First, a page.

The Indiana Supreme Court released a per curiam decision Tuesday dismissing the appeal of a man described as a “prolific, abusive litigant” based on the 123 cases he has filed in state court throughout Indiana. In its opinion, the justices also provide guidance to trial courts on how to deal with abusive and vexatious litigation practices.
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  1. Just an aside, but regardless of the outcome, I 'm proud of Judge William Hughes. He was the original magistrate on the Home place issue. He ruled for Home Place, and was primaried by Brainard for it. Their tool Poindexter failed to unseat Hughes, who won support for his honesty and courage throughout the county, and he was reelected Judge of Hamilton County's Superior Court. You can still stand for something and survive. Thanks, Judge Hughes!

  2. CCHP's real accomplishment is the 2015 law signed by Gov Pence that basically outlaws any annexation that is forced where a 65% majority of landowners in the affected area disagree. Regardless of whether HP wins or loses, the citizens of Indiana will not have another fiasco like this. The law Gov Pence signed is a direct result of this malgovernance.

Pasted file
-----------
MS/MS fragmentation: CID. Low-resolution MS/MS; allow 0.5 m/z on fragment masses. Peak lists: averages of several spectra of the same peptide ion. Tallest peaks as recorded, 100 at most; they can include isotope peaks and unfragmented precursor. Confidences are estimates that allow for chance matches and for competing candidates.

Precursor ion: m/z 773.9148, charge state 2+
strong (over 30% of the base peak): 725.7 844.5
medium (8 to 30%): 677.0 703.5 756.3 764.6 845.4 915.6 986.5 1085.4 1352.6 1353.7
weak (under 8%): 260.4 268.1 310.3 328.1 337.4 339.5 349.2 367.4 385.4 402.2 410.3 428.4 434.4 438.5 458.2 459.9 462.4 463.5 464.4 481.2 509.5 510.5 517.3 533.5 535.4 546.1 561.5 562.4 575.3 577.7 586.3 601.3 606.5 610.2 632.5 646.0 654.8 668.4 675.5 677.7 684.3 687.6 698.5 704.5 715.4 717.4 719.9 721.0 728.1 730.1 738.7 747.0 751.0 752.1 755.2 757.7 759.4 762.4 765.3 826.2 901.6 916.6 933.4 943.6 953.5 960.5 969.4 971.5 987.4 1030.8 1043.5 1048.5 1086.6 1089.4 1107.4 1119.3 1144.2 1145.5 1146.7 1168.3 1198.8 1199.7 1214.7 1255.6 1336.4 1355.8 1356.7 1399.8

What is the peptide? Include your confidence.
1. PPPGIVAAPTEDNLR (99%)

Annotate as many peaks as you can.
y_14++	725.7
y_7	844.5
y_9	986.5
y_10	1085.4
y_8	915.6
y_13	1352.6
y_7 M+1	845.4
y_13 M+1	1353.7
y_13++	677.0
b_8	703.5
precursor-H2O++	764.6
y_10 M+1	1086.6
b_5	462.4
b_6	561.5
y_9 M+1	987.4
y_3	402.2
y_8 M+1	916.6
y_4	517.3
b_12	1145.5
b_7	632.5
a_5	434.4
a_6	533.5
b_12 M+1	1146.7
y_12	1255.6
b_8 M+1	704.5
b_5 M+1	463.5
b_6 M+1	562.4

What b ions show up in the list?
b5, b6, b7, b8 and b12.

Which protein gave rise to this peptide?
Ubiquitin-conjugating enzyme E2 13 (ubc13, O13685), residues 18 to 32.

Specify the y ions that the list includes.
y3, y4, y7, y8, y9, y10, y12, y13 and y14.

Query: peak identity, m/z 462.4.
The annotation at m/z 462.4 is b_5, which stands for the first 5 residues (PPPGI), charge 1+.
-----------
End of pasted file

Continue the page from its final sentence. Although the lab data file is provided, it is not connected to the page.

3. I gave tempparry guardship to a friend of my granddaughter in 2012. I went to prison. I had custody. My daughter went to prison to. We are out. My daughter gave me custody but can get her back. She was not order to give me custody . but now we want granddaughter back from friend. She's 14 now. What rights do we have

  4. This sure is not what most who value good governance consider the Rule of Law to entail: "In a letter dated March 2, which Brizzi forwarded to IBJ, the commission dismissed the grievance “on grounds that there is not reasonable cause to believe that you are guilty of misconduct.”" Yet two month later reasonable cause does exist? (Or is the commission forging ahead, the need for reasonable belief be damned? -- A seeming violation of the Rules of Profession Ethics on the part of the commission) Could the rule of law theory cause one to believe that an explanation is in order? Could it be that Hoosier attorneys live under Imperial Law (which is also a t-word that rhymes with infamy) in which the Platonic guardians can do no wrong and never owe the plebeian class any explanation for their powerful actions. (Might makes it right?) Could this be a case of politics directing the commission, as celebrated IU Mauer Professor (the late) Patrick Baude warned was happening 20 years ago in his controversial (whisteblowing) ethics lecture on a quite similar topic: http://www.repository.law.indiana.edu/cgi/viewcontent.cgi?article=1498&context=ilj

  5. I have a case presently pending cert review before the SCOTUS that reveals just how Indiana regulates the bar. I have been denied licensure for life for holding the wrong views and questioning the grand inquisitors as to their duties as to state and federal constitutional due process. True story: https://www.scribd.com/doc/299040839/2016Petitionforcert-to-SCOTUS Shorter, Amici brief serving to frame issue as misuse of govt licensure: https://www.scribd.com/doc/312841269/Thomas-More-Society-Amicus-Brown-v-Ind-Bd-of-Law-Examiners